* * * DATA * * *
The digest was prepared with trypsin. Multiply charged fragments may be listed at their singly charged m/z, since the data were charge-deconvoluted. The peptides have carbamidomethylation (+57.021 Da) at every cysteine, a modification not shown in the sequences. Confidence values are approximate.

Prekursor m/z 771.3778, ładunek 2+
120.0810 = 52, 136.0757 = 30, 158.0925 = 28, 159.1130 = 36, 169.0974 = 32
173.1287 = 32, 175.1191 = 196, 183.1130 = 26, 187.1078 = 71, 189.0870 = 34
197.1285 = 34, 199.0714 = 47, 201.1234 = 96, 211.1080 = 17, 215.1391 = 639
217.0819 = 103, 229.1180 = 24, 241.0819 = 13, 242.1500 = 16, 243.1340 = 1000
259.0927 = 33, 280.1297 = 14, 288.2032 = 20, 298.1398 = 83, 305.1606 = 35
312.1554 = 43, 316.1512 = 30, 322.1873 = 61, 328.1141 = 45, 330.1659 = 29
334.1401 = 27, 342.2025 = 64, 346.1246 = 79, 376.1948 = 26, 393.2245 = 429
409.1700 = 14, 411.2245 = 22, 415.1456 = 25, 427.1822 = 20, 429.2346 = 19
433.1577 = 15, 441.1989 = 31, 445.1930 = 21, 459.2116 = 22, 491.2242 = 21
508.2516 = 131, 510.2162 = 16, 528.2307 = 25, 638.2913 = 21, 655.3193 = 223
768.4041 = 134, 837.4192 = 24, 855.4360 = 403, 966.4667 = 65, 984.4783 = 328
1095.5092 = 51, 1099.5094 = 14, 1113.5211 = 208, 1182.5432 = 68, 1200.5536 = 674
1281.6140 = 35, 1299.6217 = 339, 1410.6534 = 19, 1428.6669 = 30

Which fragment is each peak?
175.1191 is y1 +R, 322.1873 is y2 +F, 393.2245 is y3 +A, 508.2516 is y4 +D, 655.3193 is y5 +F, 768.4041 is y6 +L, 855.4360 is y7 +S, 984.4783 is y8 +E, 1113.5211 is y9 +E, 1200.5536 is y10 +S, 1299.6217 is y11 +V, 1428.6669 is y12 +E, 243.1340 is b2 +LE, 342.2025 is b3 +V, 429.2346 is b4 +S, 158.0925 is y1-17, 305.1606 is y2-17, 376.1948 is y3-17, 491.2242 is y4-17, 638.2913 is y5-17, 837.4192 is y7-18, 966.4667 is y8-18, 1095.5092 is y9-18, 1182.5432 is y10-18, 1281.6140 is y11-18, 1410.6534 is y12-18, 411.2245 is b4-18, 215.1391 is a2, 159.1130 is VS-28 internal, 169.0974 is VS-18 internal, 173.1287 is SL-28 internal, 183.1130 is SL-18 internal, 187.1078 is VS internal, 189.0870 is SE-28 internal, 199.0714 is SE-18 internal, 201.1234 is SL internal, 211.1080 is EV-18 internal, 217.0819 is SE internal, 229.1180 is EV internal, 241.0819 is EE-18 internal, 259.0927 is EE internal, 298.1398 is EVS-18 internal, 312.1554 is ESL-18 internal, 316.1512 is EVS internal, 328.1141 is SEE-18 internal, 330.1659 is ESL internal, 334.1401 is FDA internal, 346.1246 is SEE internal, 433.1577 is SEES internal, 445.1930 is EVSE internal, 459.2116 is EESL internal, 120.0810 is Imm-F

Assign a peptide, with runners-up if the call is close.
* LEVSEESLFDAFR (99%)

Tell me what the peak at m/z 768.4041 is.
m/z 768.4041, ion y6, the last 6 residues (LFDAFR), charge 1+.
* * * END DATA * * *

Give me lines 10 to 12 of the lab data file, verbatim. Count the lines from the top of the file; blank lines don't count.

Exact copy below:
409.1700 = 14, 411.2245 = 22, 415.1456 = 25, 427.1822 = 20, 429.2346 = 19
433.1577 = 15, 441.1989 = 31, 445.1930 = 21, 459.2116 = 22, 491.2242 = 21
508.2516 = 131, 510.2162 = 16, 528.2307 = 25, 638.2913 = 21, 655.3193 = 223